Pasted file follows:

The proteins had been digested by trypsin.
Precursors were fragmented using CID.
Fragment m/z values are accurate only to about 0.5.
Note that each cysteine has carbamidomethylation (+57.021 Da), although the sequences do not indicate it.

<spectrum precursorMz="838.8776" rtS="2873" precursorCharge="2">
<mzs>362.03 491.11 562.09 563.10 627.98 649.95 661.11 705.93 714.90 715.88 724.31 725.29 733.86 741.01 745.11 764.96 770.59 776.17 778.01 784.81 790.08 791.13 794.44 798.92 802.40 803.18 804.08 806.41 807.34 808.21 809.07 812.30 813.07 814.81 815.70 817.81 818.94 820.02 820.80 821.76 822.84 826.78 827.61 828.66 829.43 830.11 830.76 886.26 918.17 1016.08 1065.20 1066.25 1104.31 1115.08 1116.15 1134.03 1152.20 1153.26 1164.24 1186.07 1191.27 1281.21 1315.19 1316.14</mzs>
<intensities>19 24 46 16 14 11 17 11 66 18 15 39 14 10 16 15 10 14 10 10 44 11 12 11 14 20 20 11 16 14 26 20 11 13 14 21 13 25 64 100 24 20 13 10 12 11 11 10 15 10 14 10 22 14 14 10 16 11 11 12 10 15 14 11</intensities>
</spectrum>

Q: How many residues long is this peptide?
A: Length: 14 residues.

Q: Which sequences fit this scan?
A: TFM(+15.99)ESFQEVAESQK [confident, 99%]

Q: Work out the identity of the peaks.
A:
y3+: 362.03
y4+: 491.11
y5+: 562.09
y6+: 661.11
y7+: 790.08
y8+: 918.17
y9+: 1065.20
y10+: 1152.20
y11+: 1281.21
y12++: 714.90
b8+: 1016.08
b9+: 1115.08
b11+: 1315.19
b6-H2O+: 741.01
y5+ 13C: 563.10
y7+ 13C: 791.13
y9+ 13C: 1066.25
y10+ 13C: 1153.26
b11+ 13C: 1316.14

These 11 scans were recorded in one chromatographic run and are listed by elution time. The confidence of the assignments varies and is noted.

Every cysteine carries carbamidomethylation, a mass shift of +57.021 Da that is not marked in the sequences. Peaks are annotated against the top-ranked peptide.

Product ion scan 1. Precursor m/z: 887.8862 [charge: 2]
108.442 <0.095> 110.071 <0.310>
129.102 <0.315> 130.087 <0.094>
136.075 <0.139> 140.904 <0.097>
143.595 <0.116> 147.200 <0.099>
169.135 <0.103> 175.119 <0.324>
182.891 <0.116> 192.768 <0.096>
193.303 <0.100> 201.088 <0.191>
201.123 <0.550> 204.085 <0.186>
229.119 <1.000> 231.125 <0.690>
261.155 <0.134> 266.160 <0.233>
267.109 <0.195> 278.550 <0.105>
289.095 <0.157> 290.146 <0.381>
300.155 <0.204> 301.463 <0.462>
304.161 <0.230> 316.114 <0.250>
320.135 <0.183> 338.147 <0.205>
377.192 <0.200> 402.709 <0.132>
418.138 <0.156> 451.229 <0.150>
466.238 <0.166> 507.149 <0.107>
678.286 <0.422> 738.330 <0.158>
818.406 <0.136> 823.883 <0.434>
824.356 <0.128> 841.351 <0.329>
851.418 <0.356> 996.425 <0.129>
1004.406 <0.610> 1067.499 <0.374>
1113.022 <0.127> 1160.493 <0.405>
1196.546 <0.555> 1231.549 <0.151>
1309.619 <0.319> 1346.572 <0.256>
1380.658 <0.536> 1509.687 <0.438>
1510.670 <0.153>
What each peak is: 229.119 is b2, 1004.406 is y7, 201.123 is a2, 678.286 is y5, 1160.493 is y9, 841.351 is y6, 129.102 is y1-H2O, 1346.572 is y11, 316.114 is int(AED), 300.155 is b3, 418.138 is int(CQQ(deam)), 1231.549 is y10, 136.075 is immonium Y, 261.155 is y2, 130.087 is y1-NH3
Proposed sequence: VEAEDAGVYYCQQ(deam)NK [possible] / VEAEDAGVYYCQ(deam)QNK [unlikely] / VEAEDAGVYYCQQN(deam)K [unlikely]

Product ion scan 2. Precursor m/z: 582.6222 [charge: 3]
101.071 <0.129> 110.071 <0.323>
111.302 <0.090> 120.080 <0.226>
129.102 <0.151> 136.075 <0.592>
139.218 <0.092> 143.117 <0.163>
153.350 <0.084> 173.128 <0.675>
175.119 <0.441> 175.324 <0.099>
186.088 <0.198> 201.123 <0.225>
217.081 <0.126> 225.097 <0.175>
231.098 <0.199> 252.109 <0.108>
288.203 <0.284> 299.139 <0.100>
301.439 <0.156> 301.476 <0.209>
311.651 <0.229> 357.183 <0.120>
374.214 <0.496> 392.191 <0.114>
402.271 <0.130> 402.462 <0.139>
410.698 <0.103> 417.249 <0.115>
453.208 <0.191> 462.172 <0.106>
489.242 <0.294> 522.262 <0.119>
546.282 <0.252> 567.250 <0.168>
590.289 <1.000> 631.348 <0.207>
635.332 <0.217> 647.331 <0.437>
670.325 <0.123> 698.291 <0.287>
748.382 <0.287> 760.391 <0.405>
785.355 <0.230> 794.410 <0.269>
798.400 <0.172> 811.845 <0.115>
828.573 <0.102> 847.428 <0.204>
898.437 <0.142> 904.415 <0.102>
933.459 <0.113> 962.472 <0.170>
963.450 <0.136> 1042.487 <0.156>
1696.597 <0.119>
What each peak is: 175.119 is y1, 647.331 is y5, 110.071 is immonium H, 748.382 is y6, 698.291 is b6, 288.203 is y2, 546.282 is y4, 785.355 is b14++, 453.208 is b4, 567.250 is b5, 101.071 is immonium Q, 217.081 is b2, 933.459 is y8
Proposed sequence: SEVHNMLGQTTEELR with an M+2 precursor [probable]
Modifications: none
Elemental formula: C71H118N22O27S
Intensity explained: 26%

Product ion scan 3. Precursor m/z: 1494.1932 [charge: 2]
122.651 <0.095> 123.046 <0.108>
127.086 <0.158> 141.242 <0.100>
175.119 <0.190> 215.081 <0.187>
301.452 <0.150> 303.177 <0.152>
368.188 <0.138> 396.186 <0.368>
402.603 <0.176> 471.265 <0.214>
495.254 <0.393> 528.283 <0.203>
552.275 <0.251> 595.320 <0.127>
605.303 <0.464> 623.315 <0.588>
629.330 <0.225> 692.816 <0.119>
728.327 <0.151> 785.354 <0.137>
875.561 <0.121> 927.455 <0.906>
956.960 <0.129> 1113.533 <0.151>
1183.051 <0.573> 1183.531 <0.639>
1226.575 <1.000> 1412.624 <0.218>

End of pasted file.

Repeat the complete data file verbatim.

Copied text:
The proteins had been digested by trypsin.
Precursors were fragmented using CID.
Fragment m/z values are accurate only to about 0.5.
Note that each cysteine has carbamidomethylation (+57.021 Da), although the sequences do not indicate it.

<spectrum precursorMz="838.8776" rtS="2873" precursorCharge="2">
<mzs>362.03 491.11 562.09 563.10 627.98 649.95 661.11 705.93 714.90 715.88 724.31 725.29 733.86 741.01 745.11 764.96 770.59 776.17 778.01 784.81 790.08 791.13 794.44 798.92 802.40 803.18 804.08 806.41 807.34 808.21 809.07 812.30 813.07 814.81 815.70 817.81 818.94 820.02 820.80 821.76 822.84 826.78 827.61 828.66 829.43 830.11 830.76 886.26 918.17 1016.08 1065.20 1066.25 1104.31 1115.08 1116.15 1134.03 1152.20 1153.26 1164.24 1186.07 1191.27 1281.21 1315.19 1316.14</mzs>
<intensities>19 24 46 16 14 11 17 11 66 18 15 39 14 10 16 15 10 14 10 10 44 11 12 11 14 20 20 11 16 14 26 20 11 13 14 21 13 25 64 100 24 20 13 10 12 11 11 10 15 10 14 10 22 14 14 10 16 11 11 12 10 15 14 11</intensities>
</spectrum>

Q: How many residues long is this peptide?
A: Length: 14 residues.

Q: Which sequences fit this scan?
A: TFM(+15.99)ESFQEVAESQK [confident, 99%]

Q: Work out the identity of the peaks.
A:
y3+: 362.03
y4+: 491.11
y5+: 562.09
y6+: 661.11
y7+: 790.08
y8+: 918.17
y9+: 1065.20
y10+: 1152.20
y11+: 1281.21
y12++: 714.90
b8+: 1016.08
b9+: 1115.08
b11+: 1315.19
b6-H2O+: 741.01
y5+ 13C: 563.10
y7+ 13C: 791.13
y9+ 13C: 1066.25
y10+ 13C: 1153.26
b11+ 13C: 1316.14

These 11 scans were recorded in one chromatographic run and are listed by elution time. The confidence of the assignments varies and is noted.

Every cysteine carries carbamidomethylation, a mass shift of +57.021 Da that is not marked in the sequences. Peaks are annotated against the top-ranked peptide.

Product ion scan 1. Precursor m/z: 887.8862 [charge: 2]
108.442 <0.095> 110.071 <0.310>
129.102 <0.315> 130.087 <0.094>
136.075 <0.139> 140.904 <0.097>
143.595 <0.116> 147.200 <0.099>
169.135 <0.103> 175.119 <0.324>
182.891 <0.116> 192.768 <0.096>
193.303 <0.100> 201.088 <0.191>
201.123 <0.550> 204.085 <0.186>
229.119 <1.000> 231.125 <0.690>
261.155 <0.134> 266.160 <0.233>
267.109 <0.195> 278.550 <0.105>
289.095 <0.157> 290.146 <0.381>
300.155 <0.204> 301.463 <0.462>
304.161 <0.230> 316.114 <0.250>
320.135 <0.183> 338.147 <0.205>
377.192 <0.200> 402.709 <0.132>
418.138 <0.156> 451.229 <0.150>
466.238 <0.166> 507.149 <0.107>
678.286 <0.422> 738.330 <0.158>
818.406 <0.136> 823.883 <0.434>
824.356 <0.128> 841.351 <0.329>
851.418 <0.356> 996.425 <0.129>
1004.406 <0.610> 1067.499 <0.374>
1113.022 <0.127> 1160.493 <0.405>
1196.546 <0.555> 1231.549 <0.151>
1309.619 <0.319> 1346.572 <0.256>
1380.658 <0.536> 1509.687 <0.438>
1510.670 <0.153>
What each peak is: 229.119 is b2, 1004.406 is y7, 201.123 is a2, 678.286 is y5, 1160.493 is y9, 841.351 is y6, 129.102 is y1-H2O, 1346.572 is y11, 316.114 is int(AED), 300.155 is b3, 418.138 is int(CQQ(deam)), 1231.549 is y10, 136.075 is immonium Y, 261.155 is y2, 130.087 is y1-NH3
Proposed sequence: VEAEDAGVYYCQQ(deam)NK [possible] / VEAEDAGVYYCQ(deam)QNK [unlikely] / VEAEDAGVYYCQQN(deam)K [unlikely]

Product ion scan 2. Precursor m/z: 582.6222 [charge: 3]
101.071 <0.129> 110.071 <0.323>
111.302 <0.090> 120.080 <0.226>
129.102 <0.151> 136.075 <0.592>
139.218 <0.092> 143.117 <0.163>
153.350 <0.084> 173.128 <0.675>
175.119 <0.441> 175.324 <0.099>
186.088 <0.198> 201.123 <0.225>
217.081 <0.126> 225.097 <0.175>
231.098 <0.199> 252.109 <0.108>
288.203 <0.284> 299.139 <0.100>
301.439 <0.156> 301.476 <0.209>
311.651 <0.229> 357.183 <0.120>
374.214 <0.496> 392.191 <0.114>
402.271 <0.130> 402.462 <0.139>
410.698 <0.103> 417.249 <0.115>
453.208 <0.191> 462.172 <0.106>
489.242 <0.294> 522.262 <0.119>
546.282 <0.252> 567.250 <0.168>
590.289 <1.000> 631.348 <0.207>
635.332 <0.217> 647.331 <0.437>
670.325 <0.123> 698.291 <0.287>
748.382 <0.287> 760.391 <0.405>
785.355 <0.230> 794.410 <0.269>
798.400 <0.172> 811.845 <0.115>
828.573 <0.102> 847.428 <0.204>
898.437 <0.142> 904.415 <0.102>
933.459 <0.113> 962.472 <0.170>
963.450 <0.136> 1042.487 <0.156>
1696.597 <0.119>
What each peak is: 175.119 is y1, 647.331 is y5, 110.071 is immonium H, 748.382 is y6, 698.291 is b6, 288.203 is y2, 546.282 is y4, 785.355 is b14++, 453.208 is b4, 567.250 is b5, 101.071 is immonium Q, 217.081 is b2, 933.459 is y8
Proposed sequence: SEVHNMLGQTTEELR with an M+2 precursor [probable]
Modifications: none
Elemental formula: C71H118N22O27S
Intensity explained: 26%

Product ion scan 3. Precursor m/z: 1494.1932 [charge: 2]
122.651 <0.095> 123.046 <0.108>
127.086 <0.158> 141.242 <0.100>
175.119 <0.190> 215.081 <0.187>
301.452 <0.150> 303.177 <0.152>
368.188 <0.138> 396.186 <0.368>
402.603 <0.176> 471.265 <0.214>
495.254 <0.393> 528.283 <0.203>
552.275 <0.251> 595.320 <0.127>
605.303 <0.464> 623.315 <0.588>
629.330 <0.225> 692.816 <0.119>
728.327 <0.151> 785.354 <0.137>
875.561 <0.121> 927.455 <0.906>
956.960 <0.129> 1113.533 <0.151>
1183.051 <0.573> 1183.531 <0.639>
1226.575 <1.000> 1412.624 <0.218>